- Get our of the house (or office)
- Reduce additional emotional stress
- See every challenge as an opportunity to grow.
Richie Crowley suggests a contentment approach to avoid burnout.
In his article, The Fear of Complacency Drives “Burnout” — Here’s The Solution Richie Crowley writes that the root cause of Burnout is trying to accomplish too much in a day out of the fear of complacency. He says (and I paraphrase) that each day we set out to accomplish a day’s worth of tasks. Some days we finish them all, other days, we get distracted, and we don’t. When this happens, we have two choices: finish the tasks of the day at any cost or be content with what you have been able to accomplish. If we chose the former, that leads to “Burn-out.”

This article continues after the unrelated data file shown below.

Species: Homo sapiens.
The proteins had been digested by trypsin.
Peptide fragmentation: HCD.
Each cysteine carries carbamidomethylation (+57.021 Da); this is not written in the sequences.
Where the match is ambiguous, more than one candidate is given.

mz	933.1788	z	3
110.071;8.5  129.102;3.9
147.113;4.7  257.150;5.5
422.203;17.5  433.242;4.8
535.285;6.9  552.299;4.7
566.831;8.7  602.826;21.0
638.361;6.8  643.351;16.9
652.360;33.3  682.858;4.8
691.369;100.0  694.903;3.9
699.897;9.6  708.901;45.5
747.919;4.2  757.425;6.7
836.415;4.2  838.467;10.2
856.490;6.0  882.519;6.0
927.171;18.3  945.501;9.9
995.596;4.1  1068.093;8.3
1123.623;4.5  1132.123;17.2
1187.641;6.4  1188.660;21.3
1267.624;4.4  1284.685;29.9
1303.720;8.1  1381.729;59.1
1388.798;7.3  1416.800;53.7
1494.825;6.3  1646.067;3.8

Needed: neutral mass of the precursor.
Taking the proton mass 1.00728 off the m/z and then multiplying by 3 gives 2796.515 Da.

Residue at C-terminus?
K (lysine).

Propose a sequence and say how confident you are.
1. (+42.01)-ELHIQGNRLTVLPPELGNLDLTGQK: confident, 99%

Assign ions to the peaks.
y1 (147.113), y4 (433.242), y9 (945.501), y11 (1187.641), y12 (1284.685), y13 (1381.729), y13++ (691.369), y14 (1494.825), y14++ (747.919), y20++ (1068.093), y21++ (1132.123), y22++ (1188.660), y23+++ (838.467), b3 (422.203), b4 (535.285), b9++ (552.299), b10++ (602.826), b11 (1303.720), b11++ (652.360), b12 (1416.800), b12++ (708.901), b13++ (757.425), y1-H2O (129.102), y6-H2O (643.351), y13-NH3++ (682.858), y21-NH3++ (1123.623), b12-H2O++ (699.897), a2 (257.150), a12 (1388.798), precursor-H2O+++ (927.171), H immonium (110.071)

That is the reason he chooses the latter. He chooses to admire himself for his flexibility and ability to be able to be content with what he accomplishes. He reckons this attitude towards work is sold as being competitive and hardworking, but truly it is a fear of complacency.
This fear of complacency is what then drives the unhealthy behaviors and unhealthy decisions to continue working while ignoring balance and our wellness.
Tom Kuegler suggest choosing between two complete extremes
Katy Velvet recommends exercising your flexibility to prioritize your projects.
Katy Velvet, who works 12–15 hours a day and is seriously sleep-deprived points out that the great thing about working for yourself is that you have the flexibility to prioritize your projects. She has four tips in her article The Truth About Burn Out, to avoid turning into a zombie.